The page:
6. Two workshops/seminars to attend in August. The Teaching American History workshop (a five-day event) requires a TON of reading beforehand of historical documents--primary sources (or facsimiles thereof) related to the overall topic.

The girls have been experimenting with various sleeping arrangements the past several nights. For three nights, they took turns sleeping on one another's floors. One night (the night before Fathers Day/Hillary's birthday), they camped out on the floor in Susan and my bedroom. They had the sleeping bags out for that, so they kept them out and are now doing the same, except in Abigail's room (for the past two nights). They're all so dang cute and innocent-looking when they're asleep.

Susan and they surprised me with a picnic on Sunday. I wasn't home much at all on Fathers Day because I had one class (yes, on a Sunday) from 9:00 A.M. to 2:00 P.M. and another from 3:00 P.M . to 10:00 P.M. They started the day by fixing a big breakfast and giving me lovely presents. Then, the bevy of beauties showed up on campus at 2:00 P.M. with a blanket and a cooler of food, so we had a picnic and visited, and Hillary and I got to enjoy some of our combined birthday/Fathers Day cake. I got to talk to my sister Sandy on the phone that night, which is a rare treat. Despite having to be in class all day, it was a fine day.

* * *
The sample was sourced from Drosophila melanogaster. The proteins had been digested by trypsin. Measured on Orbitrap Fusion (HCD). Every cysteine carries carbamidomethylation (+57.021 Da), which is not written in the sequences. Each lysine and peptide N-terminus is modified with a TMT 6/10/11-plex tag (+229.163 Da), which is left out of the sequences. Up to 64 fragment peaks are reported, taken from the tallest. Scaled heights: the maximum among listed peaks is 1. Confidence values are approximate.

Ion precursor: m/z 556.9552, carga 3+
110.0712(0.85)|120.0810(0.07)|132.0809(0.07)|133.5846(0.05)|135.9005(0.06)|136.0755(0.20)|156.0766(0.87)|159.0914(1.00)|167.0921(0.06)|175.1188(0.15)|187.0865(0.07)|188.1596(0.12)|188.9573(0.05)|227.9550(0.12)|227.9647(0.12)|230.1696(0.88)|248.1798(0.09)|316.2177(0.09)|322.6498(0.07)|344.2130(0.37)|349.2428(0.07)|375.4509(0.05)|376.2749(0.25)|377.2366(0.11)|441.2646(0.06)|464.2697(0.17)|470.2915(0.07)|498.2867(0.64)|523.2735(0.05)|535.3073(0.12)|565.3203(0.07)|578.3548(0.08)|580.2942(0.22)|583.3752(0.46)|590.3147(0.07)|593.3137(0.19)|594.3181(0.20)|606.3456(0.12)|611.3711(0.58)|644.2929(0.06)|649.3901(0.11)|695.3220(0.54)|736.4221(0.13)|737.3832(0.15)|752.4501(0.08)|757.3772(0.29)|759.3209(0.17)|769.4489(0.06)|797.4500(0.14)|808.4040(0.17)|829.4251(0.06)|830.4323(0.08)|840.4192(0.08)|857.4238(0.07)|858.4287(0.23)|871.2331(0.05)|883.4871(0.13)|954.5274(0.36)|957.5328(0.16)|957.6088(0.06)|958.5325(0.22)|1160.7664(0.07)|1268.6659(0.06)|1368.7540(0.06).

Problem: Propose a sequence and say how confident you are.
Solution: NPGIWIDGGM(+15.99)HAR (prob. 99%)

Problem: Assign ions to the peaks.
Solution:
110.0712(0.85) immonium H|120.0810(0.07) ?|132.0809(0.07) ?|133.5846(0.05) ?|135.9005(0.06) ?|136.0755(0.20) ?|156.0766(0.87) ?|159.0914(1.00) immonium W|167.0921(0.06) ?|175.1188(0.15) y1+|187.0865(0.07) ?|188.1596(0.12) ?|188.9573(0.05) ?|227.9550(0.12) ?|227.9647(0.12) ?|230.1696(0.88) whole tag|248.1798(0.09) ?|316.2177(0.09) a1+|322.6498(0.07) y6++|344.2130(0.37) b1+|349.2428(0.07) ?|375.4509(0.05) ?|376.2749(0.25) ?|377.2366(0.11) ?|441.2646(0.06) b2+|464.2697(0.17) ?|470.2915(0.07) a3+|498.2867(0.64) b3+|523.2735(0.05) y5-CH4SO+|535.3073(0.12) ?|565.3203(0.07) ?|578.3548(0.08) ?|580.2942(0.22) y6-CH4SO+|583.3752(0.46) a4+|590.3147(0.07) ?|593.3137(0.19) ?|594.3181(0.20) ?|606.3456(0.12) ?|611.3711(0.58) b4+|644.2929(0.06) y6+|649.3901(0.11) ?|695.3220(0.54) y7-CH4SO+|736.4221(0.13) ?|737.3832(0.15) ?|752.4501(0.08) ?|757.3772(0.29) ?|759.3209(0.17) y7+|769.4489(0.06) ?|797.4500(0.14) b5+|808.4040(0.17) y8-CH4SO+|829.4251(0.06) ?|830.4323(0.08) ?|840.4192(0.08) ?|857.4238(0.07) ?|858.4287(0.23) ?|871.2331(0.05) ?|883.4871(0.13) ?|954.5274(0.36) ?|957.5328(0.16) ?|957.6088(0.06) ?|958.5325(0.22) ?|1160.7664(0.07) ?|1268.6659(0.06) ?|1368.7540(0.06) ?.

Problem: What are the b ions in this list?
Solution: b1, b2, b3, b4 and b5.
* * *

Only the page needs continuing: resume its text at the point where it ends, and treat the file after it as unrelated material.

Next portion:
(Shh! Don't tell Hillary, but we're going to take her [and the other girls] to see the animated movie Madagascar sometime this week, too--probably Sunday. It will be a belated birthday treat for her and Fathers Day treat for the family.)

(Oh, and I'll be going to see Batman Begins with my friend Curt one night this week, too.)

Friday, June 10, 2005

Summer Reading

Start by reading this.

Done? Okay, so I'm nearly finished with The Golden Compass, and it's great. Today I saw the student who lent me the book, and he's offered to lend me the other books in the series, too. That should tide me over until the next Harry Potter comes out July 16.

LIFE magazine today recommended about a half dozen books for summer reading. A few that look interesting to me:

  • 1776 by David McCullough
    LIFE says, "The Pulitzer Prize-winning writer brings to vivid life America's birth year--when mere men became Founding Fathers and 13 contentious colonies a country."
  • Crossworld by Marc Romano